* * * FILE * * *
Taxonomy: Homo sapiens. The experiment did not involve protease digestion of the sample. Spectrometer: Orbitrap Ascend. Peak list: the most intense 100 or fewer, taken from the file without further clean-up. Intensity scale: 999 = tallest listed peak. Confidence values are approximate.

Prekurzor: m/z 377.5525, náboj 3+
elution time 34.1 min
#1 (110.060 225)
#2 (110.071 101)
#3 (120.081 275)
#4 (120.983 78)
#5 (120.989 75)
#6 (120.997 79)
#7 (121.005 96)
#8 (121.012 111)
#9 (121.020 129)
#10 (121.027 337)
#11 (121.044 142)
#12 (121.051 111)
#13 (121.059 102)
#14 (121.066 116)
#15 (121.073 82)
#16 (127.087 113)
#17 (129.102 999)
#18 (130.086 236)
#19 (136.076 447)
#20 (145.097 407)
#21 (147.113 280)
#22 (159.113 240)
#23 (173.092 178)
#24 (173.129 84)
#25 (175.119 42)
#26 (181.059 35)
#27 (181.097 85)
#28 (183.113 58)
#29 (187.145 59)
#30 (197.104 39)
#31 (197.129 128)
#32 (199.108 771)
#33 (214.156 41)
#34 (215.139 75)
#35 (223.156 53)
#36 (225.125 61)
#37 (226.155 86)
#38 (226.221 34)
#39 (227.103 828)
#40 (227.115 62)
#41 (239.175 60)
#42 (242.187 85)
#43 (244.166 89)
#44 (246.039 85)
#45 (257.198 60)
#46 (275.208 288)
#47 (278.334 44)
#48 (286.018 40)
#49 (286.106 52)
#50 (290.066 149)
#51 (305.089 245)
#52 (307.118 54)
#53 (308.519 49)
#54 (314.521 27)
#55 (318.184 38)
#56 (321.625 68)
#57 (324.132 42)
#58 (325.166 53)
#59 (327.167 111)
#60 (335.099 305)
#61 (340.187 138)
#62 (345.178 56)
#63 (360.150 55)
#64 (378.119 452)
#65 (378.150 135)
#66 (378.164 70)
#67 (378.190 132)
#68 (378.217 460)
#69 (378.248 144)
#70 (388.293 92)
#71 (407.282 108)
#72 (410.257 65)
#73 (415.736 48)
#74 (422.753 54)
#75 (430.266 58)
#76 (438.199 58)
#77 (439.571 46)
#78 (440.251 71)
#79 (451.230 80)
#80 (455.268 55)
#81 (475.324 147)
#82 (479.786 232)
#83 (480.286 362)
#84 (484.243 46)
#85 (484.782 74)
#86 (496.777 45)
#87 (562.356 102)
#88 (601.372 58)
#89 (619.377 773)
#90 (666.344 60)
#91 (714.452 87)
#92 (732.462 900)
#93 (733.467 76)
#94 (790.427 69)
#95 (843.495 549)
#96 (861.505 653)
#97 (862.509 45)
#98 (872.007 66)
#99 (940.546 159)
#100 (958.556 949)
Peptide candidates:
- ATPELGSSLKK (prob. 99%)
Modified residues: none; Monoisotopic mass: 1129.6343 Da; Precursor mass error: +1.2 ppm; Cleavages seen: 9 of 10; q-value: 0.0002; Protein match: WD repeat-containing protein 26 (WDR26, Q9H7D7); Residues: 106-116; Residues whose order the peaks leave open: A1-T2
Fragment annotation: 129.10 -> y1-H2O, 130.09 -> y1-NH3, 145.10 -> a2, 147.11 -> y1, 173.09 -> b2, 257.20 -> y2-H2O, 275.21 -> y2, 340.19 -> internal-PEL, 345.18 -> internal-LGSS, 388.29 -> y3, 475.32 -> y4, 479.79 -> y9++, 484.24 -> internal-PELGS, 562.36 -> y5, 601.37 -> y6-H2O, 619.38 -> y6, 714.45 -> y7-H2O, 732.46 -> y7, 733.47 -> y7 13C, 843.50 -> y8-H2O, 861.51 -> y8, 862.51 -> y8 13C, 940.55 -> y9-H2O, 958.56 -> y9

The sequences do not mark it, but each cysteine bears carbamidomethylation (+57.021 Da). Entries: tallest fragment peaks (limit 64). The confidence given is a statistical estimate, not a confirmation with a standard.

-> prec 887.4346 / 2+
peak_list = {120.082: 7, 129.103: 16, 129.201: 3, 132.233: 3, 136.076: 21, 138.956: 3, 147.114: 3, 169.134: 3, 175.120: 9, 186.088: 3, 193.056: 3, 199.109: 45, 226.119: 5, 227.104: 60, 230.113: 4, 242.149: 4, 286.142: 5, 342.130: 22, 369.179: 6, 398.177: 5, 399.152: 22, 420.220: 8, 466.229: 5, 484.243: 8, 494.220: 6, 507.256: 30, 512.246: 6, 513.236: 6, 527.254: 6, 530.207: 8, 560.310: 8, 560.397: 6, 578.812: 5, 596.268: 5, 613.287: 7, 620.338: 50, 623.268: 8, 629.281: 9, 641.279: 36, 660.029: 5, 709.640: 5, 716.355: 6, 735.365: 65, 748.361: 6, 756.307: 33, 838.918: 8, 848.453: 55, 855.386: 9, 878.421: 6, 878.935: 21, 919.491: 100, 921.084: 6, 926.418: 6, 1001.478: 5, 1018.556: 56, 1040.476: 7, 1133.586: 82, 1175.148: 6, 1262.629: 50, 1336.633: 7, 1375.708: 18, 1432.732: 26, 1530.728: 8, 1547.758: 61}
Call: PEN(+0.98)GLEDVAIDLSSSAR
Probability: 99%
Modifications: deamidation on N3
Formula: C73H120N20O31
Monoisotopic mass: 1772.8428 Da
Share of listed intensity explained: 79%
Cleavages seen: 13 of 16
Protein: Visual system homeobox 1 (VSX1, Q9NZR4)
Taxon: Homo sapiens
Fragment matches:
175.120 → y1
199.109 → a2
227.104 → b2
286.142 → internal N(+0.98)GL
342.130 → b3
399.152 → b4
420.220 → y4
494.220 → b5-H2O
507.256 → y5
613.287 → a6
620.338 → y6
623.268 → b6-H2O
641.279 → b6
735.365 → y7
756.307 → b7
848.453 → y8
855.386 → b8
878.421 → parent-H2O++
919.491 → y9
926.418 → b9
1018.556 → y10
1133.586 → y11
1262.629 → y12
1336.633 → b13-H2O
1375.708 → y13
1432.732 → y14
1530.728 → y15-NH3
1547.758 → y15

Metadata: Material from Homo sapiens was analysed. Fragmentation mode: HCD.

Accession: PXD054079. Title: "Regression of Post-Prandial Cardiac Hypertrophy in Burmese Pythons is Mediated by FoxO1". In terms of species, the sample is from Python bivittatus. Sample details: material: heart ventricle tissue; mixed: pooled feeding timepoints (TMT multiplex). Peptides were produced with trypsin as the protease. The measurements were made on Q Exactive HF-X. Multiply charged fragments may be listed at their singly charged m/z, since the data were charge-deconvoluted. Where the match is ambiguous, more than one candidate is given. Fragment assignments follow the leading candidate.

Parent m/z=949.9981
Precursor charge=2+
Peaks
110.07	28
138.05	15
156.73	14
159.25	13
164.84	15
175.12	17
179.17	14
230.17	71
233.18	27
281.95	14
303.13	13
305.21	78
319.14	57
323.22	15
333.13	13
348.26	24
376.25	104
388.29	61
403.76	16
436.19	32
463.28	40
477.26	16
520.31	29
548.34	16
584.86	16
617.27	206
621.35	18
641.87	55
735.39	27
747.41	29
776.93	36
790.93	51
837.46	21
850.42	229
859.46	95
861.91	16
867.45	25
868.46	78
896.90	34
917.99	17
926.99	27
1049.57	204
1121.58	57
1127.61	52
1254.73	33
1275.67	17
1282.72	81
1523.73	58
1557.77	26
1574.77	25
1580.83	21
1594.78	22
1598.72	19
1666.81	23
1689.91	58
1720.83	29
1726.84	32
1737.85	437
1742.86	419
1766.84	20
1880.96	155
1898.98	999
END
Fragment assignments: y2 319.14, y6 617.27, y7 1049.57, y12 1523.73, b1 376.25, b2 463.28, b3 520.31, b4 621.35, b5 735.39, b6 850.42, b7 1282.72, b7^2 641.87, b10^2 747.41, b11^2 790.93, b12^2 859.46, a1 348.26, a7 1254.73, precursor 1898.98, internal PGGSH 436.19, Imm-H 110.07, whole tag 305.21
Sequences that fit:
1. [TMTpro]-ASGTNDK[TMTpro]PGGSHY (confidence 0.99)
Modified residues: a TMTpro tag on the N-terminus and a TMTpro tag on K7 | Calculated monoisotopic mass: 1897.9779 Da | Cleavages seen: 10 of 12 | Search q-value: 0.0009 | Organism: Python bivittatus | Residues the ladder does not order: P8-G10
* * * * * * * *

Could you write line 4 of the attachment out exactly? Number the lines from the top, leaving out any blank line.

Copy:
#1 (110.060 225)